Trump Didn’t Tell EU Leaders Before Banning Travel, Trade

Written by SK Ashby

Trump addressed the nation from the oval office on television last night where he announced that travel from Europe to the United States would be temporarily banned because, in his words, those dirty Europeans are responsible for infecting us.

According to numerous reports, the Trump regime did not consult our allies in Europe before the announcing the ban and now they're understandably offended by it.

And there's an apparent political angle to Trump's new travel ban which has gaping holes in. The ban will only apply to European countries within the European Union's passport free zone; meaning it doesn't include the United Kingdom which recently made their "Brexit" official.

From the Associated Press:

Trump, who had called COVID-19 a “foreign virus” and claimed that European travelers “seeded” infection clusters in the United States, said late Wednesday that all European travel would be cut off.

“The European Union disapproves of the fact that the U.S. decision to impose a travel ban was taken unilaterally and without consultation,” European Council President Charles Michel and European Commission President Ursula von der Leyen said in a joint statement. [...]

The measures announced by Trump don’t apply to the United Kingdom, where the number of confirmed cases has reached almost 460, with eight deaths, or Ireland, which isn’t part of Schengen, and has 43 cases.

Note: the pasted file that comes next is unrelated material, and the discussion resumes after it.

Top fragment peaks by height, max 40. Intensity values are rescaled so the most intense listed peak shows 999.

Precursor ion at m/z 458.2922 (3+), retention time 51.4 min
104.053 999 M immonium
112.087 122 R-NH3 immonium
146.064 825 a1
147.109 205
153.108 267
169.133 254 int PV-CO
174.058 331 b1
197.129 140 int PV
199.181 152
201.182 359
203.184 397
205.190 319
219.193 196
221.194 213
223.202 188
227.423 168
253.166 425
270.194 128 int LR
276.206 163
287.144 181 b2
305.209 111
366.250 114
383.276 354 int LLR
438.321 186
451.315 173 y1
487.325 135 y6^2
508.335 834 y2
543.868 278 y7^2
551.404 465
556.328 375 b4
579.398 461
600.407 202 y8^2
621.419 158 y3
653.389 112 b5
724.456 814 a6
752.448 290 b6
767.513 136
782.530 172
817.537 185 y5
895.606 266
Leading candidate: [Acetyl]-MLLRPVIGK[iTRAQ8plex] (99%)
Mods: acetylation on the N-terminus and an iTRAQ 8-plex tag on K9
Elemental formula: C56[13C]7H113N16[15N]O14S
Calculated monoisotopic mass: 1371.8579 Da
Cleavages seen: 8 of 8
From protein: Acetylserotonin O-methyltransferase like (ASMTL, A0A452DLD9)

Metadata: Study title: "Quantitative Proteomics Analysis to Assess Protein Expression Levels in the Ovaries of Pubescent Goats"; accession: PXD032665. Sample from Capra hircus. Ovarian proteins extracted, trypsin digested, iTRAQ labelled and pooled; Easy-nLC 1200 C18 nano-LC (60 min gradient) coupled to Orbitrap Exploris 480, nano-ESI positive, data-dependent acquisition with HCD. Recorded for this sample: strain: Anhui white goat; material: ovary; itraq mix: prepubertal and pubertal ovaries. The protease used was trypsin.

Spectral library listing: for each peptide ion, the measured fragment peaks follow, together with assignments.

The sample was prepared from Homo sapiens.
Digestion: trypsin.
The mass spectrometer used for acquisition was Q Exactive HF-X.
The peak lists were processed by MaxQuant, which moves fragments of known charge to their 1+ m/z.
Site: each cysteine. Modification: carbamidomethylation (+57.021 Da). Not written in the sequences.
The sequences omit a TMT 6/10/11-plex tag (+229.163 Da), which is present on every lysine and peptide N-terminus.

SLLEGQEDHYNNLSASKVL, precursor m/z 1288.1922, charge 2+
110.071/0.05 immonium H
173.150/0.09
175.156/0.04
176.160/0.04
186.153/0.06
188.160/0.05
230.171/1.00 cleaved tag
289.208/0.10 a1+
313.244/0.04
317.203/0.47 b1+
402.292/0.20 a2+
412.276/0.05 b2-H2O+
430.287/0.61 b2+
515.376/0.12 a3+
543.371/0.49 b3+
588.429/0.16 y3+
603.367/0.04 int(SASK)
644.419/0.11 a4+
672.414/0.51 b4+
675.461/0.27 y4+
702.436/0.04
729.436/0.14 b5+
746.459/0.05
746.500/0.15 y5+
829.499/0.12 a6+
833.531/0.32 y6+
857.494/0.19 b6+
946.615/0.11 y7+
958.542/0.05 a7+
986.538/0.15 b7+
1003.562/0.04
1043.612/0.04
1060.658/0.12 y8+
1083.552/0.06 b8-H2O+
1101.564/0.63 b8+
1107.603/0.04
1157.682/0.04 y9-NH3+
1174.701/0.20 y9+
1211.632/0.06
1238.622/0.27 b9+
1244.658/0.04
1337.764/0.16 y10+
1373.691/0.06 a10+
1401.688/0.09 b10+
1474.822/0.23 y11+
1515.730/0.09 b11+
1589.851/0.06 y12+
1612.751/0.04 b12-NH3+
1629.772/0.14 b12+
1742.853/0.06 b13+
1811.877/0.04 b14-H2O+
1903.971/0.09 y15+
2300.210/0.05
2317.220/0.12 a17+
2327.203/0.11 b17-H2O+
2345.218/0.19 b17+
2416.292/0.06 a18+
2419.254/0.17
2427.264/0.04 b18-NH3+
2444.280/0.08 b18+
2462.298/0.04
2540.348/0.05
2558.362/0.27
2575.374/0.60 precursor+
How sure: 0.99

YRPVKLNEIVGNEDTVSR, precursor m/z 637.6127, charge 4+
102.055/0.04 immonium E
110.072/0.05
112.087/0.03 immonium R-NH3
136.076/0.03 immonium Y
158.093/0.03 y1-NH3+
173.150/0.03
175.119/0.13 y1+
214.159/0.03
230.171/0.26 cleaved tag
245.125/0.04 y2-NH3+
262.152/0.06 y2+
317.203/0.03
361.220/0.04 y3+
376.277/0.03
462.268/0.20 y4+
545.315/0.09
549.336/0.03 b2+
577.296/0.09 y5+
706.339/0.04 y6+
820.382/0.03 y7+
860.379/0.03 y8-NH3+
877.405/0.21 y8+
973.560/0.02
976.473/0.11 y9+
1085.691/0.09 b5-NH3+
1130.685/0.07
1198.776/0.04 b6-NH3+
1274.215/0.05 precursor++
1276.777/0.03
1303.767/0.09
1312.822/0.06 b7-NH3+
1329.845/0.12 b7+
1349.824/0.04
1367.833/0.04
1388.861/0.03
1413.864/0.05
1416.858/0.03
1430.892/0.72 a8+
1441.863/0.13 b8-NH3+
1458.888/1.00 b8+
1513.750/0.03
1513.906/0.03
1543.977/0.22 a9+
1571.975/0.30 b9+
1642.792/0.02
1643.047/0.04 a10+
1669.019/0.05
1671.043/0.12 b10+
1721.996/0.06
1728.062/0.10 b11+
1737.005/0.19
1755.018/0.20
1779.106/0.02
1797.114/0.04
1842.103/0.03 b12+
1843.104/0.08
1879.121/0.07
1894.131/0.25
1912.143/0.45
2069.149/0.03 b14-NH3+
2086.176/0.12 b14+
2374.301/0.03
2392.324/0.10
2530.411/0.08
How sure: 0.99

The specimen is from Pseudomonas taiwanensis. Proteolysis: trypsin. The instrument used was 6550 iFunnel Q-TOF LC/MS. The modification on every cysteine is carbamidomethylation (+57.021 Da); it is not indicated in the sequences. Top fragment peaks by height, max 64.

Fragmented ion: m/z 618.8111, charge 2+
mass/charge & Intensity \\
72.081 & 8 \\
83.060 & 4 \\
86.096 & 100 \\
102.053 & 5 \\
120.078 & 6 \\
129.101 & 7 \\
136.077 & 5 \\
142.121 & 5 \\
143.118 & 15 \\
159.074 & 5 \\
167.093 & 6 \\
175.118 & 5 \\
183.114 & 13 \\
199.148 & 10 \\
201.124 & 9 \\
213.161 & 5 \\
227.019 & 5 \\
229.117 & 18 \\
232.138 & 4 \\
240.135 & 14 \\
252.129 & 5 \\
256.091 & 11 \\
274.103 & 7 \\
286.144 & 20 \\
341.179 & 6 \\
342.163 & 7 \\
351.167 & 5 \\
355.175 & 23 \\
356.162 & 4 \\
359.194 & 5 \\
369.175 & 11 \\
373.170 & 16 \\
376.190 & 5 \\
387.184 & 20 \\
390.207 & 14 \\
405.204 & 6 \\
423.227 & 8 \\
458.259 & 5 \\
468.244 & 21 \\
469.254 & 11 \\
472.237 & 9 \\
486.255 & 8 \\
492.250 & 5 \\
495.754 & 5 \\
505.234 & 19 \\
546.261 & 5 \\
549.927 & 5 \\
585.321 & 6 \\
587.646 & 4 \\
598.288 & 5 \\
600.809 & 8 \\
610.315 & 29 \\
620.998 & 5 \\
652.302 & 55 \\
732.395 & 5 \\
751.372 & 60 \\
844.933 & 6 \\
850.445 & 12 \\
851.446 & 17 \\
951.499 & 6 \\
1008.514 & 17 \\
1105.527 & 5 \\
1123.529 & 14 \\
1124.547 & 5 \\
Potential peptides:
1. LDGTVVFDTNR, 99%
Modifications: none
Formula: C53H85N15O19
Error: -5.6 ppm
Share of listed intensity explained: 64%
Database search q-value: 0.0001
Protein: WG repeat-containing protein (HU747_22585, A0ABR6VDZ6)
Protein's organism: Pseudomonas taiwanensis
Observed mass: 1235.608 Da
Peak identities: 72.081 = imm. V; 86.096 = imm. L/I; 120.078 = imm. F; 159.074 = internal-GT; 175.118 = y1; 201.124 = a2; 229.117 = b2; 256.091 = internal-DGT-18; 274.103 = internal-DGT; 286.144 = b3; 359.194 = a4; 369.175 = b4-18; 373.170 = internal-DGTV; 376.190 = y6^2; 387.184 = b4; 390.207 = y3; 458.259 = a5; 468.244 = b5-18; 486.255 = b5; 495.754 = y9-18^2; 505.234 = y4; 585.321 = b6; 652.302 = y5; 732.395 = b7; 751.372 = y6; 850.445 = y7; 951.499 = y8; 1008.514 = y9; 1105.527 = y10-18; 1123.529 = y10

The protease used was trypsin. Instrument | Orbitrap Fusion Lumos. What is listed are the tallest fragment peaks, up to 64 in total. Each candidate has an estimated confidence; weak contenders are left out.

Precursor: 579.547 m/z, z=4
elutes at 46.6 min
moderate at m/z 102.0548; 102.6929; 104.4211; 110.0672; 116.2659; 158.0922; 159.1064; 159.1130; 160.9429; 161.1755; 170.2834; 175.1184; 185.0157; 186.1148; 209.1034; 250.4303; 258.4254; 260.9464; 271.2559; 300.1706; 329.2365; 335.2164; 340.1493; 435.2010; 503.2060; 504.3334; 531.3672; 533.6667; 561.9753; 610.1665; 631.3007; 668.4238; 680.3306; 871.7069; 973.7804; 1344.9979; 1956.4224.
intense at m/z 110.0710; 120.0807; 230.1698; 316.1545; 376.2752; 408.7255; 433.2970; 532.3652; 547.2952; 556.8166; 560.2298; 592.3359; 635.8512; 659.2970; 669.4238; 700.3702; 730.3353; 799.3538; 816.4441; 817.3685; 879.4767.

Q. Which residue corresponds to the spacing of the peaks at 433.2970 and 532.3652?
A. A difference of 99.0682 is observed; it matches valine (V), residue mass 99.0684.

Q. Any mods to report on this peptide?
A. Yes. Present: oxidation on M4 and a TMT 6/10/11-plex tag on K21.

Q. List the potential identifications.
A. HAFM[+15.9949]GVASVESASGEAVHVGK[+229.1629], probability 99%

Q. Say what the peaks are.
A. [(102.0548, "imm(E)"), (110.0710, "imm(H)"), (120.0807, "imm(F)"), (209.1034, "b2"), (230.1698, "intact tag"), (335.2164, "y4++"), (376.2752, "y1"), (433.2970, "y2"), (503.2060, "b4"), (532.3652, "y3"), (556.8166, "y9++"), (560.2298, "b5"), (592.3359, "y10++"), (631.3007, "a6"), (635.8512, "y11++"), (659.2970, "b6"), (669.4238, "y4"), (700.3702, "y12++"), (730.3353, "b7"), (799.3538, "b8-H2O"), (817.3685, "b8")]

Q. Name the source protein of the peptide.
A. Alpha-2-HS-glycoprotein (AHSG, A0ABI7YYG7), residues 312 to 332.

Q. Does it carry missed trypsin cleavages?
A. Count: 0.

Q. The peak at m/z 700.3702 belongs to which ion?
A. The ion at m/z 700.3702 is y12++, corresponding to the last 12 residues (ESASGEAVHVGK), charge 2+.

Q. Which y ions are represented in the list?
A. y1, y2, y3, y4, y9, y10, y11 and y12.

First of all, the first cases of the virus that popped up in the United States were "seeded" by people who traveled to Wuhan, China.

I don't think this is a great reach, but I infer from Trump's language and his selective travel ban that the policy is meant to imply that uncontrolled immigration in central Europe is responsible for spreading the virus. The policy was targeted to exclude post-Brexit Britain and does not include far eastern European countries that are overwhelmingly white and anti-immigrant.

Trump's travel ban also apparently includes a temporary ban on trade with the same group of nations, so we're way beyond tariffs here. American businesses that found it difficult to continue operations with tariffs of 25 percent on certain Europe goods will surely find it even more difficult when they literally can't stock goods while trade is suspended.